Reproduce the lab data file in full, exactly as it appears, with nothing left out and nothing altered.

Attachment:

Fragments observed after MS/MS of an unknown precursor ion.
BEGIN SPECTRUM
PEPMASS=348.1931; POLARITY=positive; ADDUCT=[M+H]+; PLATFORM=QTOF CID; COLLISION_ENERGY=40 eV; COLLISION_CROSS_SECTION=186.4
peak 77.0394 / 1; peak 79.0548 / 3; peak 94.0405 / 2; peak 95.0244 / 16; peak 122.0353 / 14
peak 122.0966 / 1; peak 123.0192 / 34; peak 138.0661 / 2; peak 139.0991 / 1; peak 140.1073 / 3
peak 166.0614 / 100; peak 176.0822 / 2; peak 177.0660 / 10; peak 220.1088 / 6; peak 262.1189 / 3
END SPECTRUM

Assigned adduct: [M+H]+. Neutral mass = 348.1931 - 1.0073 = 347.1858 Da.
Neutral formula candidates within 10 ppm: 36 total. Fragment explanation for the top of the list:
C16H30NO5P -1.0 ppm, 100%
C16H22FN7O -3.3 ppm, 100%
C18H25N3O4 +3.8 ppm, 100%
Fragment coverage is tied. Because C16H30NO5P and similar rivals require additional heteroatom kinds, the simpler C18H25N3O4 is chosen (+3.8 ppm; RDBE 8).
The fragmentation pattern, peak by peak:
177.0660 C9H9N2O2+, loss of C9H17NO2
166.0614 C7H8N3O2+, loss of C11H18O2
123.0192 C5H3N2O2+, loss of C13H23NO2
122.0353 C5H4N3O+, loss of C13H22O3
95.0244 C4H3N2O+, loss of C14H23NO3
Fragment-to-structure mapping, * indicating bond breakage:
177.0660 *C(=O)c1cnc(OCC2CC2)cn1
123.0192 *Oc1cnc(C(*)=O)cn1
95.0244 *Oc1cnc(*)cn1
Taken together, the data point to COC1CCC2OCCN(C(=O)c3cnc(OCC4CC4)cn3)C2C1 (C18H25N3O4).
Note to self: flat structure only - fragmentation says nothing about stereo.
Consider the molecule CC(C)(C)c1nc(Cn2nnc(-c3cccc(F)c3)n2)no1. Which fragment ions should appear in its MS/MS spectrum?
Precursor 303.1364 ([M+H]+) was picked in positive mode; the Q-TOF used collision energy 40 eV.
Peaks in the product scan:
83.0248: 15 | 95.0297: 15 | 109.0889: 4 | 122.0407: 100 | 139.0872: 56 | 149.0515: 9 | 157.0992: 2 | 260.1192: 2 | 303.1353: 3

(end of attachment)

Fragments observed after MS/MS of an unknown precursor ion.
BEGIN SPECTRUM
PEPMASS=348.1931; POLARITY=positive; ADDUCT=[M+H]+; PLATFORM=QTOF CID; COLLISION_ENERGY=40 eV; COLLISION_CROSS_SECTION=186.4
peak 77.0394 / 1; peak 79.0548 / 3; peak 94.0405 / 2; peak 95.0244 / 16; peak 122.0353 / 14
peak 122.0966 / 1; peak 123.0192 / 34; peak 138.0661 / 2; peak 139.0991 / 1; peak 140.1073 / 3
peak 166.0614 / 100; peak 176.0822 / 2; peak 177.0660 / 10; peak 220.1088 / 6; peak 262.1189 / 3
END SPECTRUM

Assigned adduct: [M+H]+. Neutral mass = 348.1931 - 1.0073 = 347.1858 Da.
Neutral formula candidates within 10 ppm: 36 total. Fragment explanation for the top of the list:
C16H30NO5P -1.0 ppm, 100%
C16H22FN7O -3.3 ppm, 100%
C18H25N3O4 +3.8 ppm, 100%
Fragment coverage is tied. Because C16H30NO5P and similar rivals require additional heteroatom kinds, the simpler C18H25N3O4 is chosen (+3.8 ppm; RDBE 8).
The fragmentation pattern, peak by peak:
177.0660 C9H9N2O2+, loss of C9H17NO2
166.0614 C7H8N3O2+, loss of C11H18O2
123.0192 C5H3N2O2+, loss of C13H23NO2
122.0353 C5H4N3O+, loss of C13H22O3
95.0244 C4H3N2O+, loss of C14H23NO3
Fragment-to-structure mapping, * indicating bond breakage:
177.0660 *C(=O)c1cnc(OCC2CC2)cn1
123.0192 *Oc1cnc(C(*)=O)cn1
95.0244 *Oc1cnc(*)cn1
Taken together, the data point to COC1CCC2OCCN(C(=O)c3cnc(OCC4CC4)cn3)C2C1 (C18H25N3O4).
Note to self: flat structure only - fragmentation says nothing about stereo.
Consider the molecule CC(C)(C)c1nc(Cn2nnc(-c3cccc(F)c3)n2)no1. Which fragment ions should appear in its MS/MS spectrum?
Precursor 303.1364 ([M+H]+) was picked in positive mode; the Q-TOF used collision energy 40 eV.
Peaks in the product scan:
83.0248: 15 | 95.0297: 15 | 109.0889: 4 | 122.0407: 100 | 139.0872: 56 | 149.0515: 9 | 157.0992: 2 | 260.1192: 2 | 303.1353: 3